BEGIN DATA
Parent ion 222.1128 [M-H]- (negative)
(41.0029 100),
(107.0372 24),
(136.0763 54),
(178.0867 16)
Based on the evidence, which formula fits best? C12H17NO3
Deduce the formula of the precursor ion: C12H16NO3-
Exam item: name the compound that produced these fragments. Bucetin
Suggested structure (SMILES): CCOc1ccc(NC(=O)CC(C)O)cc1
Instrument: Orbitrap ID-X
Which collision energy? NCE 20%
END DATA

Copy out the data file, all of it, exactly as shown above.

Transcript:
Parent ion 222.1128 [M-H]- (negative)
(41.0029 100),
(107.0372 24),
(136.0763 54),
(178.0867 16)
Based on the evidence, which formula fits best? C12H17NO3
Deduce the formula of the precursor ion: C12H16NO3-
Exam item: name the compound that produced these fragments. Bucetin
Suggested structure (SMILES): CCOc1ccc(NC(=O)CC(C)O)cc1
Instrument: Orbitrap ID-X
Which collision energy? NCE 20%